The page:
It’s been almost a year since Siegall resigned from Seagen, the biotech he co-founded and led for more than 20 years, in the wake of domestic violence allegations by his then-wife. His eventual successor, David Epstein, sold the company to Pfizer in a $43 billion deal unveiled last week.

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FDA ad­vi­sors unan­i­mous­ly rec­om­mend ac­cel­er­at­ed ap­proval for Bio­gen's ALS drug

A panel of outside advisors to the FDA unanimously recommended that the agency grant accelerated approval to Biogen’s ALS drug tofersen despite the drug failing the primary goal of its Phase III study, an endorsement that could pave a path forward for the treatment.

By a 9-0 vote, members of the Peripheral and Central Nervous System Drugs Advisory Committee said there was sufficient evidence that tofersen’s effect on a certain protein associated with ALS is reasonably likely to predict a benefit for patients. But panelists stopped short of advocating for a full approval, voting 3-5 against (with one abstention) and largely citing the failed pivotal study.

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Sergio Traversa, Relmada Therapeutics CEO

Rel­ma­da makes 'crit­i­cal changes' to PhI­II tri­al to try and save de­pres­sion drug

Relmada Therapeutics is making changes to its Phase III study of its lead drug for major depressive disorder, in an attempt to avoid problems with a prior trial that showed little difference between the drug and a placebo.

That failure in October wiped 80% from Relmada’s stock price, and was followed by another negative readout a few months later. In both cases, the company said that there had been trial sites that were associated with what it called surprising placebo effects that skewed the results compared with the drug, REL-1017.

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In­cyte hit by CRL on ex­tend­ed-re­lease JAK tablets, mud­dy­ing plans for Jakafi fran­chise ex­pan­sion

The FDA has rejected Incyte’s extended-release formulation of ruxolitinib tablets, in a surprise setback for the company’s plans to build on its blockbuster Jakafi franchise.

The ruxolitinib XR tablets are designed to be taken once a day, whereas Jakafi is indicated for twice daily dosage (although some patients can take it once daily).

According to Incyte, the FDA acknowledged in its complete response letter that the study submitted in the NDA “met its objective of bioequivalence based on area under the curve (AUC) parameters but identified additional requirements for approval.”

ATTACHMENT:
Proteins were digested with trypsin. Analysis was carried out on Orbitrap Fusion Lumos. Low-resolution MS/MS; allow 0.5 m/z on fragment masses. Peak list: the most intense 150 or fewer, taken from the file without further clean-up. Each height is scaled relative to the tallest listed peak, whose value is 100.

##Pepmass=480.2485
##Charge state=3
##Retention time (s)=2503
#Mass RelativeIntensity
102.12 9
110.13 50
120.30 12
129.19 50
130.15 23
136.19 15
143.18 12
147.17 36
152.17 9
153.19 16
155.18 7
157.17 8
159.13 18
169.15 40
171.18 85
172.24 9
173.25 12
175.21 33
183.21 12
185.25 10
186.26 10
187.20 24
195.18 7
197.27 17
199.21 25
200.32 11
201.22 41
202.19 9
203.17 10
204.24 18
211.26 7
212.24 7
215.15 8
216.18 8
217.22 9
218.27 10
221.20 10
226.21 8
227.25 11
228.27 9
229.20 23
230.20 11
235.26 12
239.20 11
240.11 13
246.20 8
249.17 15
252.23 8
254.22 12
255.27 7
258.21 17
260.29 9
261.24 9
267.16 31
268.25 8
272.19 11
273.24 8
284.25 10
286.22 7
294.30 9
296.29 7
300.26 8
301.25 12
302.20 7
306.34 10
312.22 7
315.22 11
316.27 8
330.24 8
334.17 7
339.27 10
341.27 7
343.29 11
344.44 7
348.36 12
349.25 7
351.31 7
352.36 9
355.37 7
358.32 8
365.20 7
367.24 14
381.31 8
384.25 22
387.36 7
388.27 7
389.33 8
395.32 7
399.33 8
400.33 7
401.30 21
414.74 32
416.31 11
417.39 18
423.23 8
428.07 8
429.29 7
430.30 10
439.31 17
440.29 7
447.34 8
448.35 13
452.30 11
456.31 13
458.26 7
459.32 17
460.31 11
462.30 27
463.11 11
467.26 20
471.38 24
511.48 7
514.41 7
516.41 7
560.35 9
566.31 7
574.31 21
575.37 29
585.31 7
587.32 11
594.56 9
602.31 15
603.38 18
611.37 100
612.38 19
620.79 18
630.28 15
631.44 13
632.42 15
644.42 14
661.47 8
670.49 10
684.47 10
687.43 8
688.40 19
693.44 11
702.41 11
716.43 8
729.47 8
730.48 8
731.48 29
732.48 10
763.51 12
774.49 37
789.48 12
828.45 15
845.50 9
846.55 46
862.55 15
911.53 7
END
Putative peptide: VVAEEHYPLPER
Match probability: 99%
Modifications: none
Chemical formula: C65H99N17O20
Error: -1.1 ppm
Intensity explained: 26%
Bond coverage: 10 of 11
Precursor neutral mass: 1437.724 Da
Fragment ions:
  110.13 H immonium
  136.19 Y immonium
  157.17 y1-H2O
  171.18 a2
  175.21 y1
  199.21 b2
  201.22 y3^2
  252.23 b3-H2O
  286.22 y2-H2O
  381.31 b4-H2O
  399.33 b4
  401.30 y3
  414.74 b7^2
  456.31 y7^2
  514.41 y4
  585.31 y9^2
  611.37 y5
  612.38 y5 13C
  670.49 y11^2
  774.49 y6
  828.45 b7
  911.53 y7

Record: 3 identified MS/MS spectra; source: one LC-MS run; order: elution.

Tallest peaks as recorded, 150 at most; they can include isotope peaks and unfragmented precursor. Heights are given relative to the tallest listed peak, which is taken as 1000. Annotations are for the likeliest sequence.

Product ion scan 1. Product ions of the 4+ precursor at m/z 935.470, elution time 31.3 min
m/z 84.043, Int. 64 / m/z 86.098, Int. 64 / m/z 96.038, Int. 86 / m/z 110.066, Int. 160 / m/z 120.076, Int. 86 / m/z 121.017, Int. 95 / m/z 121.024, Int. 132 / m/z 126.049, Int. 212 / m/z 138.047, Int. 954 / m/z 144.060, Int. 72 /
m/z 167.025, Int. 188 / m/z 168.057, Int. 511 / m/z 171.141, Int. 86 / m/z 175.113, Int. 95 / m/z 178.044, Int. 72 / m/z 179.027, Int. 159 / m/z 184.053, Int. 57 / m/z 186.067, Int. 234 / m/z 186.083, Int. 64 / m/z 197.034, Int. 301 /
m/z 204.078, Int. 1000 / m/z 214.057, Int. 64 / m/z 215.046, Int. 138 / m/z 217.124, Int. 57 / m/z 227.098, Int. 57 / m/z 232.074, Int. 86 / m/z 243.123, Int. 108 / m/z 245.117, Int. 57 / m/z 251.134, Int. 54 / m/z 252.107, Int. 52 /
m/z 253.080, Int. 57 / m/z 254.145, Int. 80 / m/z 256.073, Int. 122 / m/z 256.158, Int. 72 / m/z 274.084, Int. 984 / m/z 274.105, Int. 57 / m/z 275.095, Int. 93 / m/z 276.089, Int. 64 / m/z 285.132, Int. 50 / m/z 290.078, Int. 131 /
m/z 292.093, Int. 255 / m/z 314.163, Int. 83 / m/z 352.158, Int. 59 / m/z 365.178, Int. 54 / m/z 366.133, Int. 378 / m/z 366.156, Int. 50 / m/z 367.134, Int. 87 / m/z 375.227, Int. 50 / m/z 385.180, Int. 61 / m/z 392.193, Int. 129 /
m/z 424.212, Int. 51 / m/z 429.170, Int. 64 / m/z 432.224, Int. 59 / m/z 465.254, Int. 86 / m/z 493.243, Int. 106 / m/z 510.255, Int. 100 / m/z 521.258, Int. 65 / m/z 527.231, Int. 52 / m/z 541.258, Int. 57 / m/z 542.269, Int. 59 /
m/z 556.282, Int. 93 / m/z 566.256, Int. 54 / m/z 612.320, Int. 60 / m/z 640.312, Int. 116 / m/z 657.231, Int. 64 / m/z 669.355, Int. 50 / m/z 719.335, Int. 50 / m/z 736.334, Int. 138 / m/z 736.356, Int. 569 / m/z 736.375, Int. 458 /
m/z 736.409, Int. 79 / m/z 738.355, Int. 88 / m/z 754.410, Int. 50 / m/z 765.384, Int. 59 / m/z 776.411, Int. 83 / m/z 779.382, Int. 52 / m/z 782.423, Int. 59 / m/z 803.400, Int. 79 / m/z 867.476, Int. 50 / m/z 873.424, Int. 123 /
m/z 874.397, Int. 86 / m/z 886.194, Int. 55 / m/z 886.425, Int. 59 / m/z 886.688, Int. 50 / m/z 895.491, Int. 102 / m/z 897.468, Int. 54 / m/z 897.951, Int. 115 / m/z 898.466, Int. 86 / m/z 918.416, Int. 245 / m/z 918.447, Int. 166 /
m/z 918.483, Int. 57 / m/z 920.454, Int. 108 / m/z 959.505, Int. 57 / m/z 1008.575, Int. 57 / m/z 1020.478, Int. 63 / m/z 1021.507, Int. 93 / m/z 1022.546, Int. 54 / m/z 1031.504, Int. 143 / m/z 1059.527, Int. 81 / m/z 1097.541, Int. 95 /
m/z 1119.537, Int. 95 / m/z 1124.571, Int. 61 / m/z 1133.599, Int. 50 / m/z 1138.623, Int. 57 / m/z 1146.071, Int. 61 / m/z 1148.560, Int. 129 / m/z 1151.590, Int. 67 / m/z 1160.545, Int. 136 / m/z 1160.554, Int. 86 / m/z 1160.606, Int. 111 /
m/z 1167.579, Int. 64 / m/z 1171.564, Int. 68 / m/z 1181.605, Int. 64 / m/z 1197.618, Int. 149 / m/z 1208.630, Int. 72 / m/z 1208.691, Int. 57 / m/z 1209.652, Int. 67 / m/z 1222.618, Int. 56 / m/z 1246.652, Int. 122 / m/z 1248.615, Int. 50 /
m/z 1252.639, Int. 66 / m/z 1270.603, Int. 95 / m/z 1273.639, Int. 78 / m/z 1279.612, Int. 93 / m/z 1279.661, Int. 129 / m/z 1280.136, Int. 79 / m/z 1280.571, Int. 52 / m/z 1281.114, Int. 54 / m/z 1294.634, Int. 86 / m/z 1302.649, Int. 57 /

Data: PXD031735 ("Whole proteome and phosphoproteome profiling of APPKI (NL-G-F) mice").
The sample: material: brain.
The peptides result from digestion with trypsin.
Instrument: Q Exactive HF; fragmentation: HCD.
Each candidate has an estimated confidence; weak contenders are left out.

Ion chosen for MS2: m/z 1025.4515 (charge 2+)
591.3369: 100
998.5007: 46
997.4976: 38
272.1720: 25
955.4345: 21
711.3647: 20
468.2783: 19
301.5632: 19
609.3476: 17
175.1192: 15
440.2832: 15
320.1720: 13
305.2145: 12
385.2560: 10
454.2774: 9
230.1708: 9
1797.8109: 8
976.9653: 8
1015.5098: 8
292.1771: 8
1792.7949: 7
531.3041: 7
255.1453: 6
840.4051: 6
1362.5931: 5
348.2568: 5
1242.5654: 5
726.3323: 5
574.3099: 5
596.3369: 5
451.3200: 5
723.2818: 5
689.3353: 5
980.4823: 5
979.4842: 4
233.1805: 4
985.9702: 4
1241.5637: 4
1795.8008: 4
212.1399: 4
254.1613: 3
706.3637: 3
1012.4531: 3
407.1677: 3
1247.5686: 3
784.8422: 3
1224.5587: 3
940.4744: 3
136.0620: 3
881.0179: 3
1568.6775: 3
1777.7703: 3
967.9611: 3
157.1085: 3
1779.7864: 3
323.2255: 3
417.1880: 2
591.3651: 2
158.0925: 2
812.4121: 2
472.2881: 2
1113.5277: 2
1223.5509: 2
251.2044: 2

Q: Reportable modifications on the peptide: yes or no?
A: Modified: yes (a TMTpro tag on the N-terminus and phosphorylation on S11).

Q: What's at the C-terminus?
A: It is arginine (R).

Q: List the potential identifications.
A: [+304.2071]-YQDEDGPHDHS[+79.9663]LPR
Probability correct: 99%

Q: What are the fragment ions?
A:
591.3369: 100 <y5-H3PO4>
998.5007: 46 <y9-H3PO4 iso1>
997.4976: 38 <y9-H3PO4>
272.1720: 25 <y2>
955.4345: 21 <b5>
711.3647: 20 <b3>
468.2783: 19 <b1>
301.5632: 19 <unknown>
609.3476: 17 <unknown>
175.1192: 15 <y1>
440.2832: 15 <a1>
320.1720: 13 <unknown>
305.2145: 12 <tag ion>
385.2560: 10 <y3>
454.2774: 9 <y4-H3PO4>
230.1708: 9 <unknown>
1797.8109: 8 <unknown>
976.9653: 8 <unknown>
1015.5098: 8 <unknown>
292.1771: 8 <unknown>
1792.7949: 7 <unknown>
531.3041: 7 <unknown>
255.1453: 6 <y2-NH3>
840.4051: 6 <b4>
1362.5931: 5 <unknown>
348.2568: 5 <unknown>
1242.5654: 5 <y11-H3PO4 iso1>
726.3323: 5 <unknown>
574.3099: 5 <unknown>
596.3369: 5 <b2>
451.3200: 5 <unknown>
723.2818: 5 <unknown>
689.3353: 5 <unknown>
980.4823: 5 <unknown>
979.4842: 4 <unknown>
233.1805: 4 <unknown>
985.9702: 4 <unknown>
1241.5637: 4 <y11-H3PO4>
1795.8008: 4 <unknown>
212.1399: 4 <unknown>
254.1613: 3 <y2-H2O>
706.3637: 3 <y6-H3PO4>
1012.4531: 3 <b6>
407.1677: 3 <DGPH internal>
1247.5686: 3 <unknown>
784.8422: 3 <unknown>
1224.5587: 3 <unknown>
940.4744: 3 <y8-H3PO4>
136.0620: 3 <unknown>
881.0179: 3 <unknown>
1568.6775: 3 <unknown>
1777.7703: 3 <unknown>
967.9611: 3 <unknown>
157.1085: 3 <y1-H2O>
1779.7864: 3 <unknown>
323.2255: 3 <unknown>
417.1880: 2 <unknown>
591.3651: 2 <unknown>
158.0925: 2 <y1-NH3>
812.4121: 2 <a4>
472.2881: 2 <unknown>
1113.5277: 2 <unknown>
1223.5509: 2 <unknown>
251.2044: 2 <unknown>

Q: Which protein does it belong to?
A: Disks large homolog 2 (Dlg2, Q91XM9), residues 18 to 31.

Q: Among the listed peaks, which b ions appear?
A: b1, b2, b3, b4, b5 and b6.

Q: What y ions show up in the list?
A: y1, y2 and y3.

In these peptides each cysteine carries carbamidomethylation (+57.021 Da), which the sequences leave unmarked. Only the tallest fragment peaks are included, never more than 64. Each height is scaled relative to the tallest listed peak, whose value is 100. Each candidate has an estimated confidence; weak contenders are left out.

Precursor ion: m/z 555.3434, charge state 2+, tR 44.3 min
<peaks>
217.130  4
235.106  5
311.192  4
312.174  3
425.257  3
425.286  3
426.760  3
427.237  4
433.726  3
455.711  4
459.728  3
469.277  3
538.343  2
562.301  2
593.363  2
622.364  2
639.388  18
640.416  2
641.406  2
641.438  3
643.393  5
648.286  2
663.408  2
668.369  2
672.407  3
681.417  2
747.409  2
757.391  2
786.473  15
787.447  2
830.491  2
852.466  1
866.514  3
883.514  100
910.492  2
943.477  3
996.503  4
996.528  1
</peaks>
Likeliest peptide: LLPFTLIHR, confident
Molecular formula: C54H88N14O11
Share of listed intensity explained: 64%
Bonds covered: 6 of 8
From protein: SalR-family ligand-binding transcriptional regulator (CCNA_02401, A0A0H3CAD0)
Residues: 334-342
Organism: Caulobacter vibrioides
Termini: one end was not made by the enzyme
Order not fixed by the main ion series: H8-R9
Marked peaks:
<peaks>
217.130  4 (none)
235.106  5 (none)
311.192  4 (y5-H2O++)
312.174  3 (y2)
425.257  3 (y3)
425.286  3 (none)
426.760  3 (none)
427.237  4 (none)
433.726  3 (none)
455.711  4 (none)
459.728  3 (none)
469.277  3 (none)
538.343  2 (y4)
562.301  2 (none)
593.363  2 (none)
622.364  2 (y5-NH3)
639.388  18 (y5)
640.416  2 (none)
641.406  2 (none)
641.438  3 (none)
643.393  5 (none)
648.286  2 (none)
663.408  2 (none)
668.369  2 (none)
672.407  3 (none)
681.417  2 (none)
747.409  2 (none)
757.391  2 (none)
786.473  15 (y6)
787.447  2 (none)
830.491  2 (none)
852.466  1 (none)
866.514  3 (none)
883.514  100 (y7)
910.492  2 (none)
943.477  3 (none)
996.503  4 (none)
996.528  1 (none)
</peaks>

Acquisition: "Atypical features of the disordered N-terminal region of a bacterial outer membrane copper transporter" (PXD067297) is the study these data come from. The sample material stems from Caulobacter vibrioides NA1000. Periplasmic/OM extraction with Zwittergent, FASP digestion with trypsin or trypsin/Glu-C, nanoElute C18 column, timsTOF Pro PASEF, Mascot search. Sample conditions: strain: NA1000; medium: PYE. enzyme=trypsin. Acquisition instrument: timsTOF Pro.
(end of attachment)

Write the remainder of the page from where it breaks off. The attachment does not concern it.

Peter Hecht, Cyclerion Therapeutics CEO

Hard pressed for cash, Cy­cle­ri­on looks for help fund­ing rare dis­ease drug

Cyclerion Therapeutics may have the design of a Phase IIb study ready to go, but it’s scrambling for a way to fund it.

The company said in a press release that it’s “actively evaluating the best combination of capital, capabilities, and transactions available to it to advance the development of zagociguat,” its lead candidate for a rare, genetic mitochondrial disease known as MELAS.

In a separate SEC filing, Cyclerion once again flagged “substantial doubt about (its) ability to continue as a going concern.” As of the end of 2022, it had cash and cash equivalents of only $13.4 million.

Eu­ro­pean Com­mis­sion de­lays pro­pos­al for ma­jor changes to phar­ma leg­is­la­tion

The European Commission has once again delayed the release of its proposal for an overhaul of the continent’s pharmaceutical legislation.

The release, previously anticipated on March 29, will occur “slightly later” than expected due to the “very busy College agendas of the last few weeks,” a Commission spokesperson told Endpoints News via email.

While the agency hasn’t provided an updated timeline, the spokesperson said the agenda is “always indicative and adoption dates of Commission proposals may change any time, especially when these proposals concern reforms of complex legislations of major importance.”

Geoff McDonough, Generation Bio president and CEO

Mod­er­na part­ners on non-vi­ral gene ther­a­py with Gen­er­a­tion Bio af­ter swing­ing gene edit­ing deals

Moderna has inked a five-year partnership with gene therapy biotech Generation Bio, it announced Thursday morning, wading deeper into the genetic medicines space as it navigates beyond its vaccine work.

Moderna will pay Generation Bio $40 million upfront and invest another $36 million into the gene therapy biotech. In exchange, Moderna can license Generation Bio’s non-viral gene therapy platforms for two immune cell programs and two liver programs, with an option for a fifth program. Moderna will fund all the research work under the partnership, and could be on the hook for milestone, fee and royalty payments totaling up to $1.8 billion, a company spokesperson tells Endpoints News.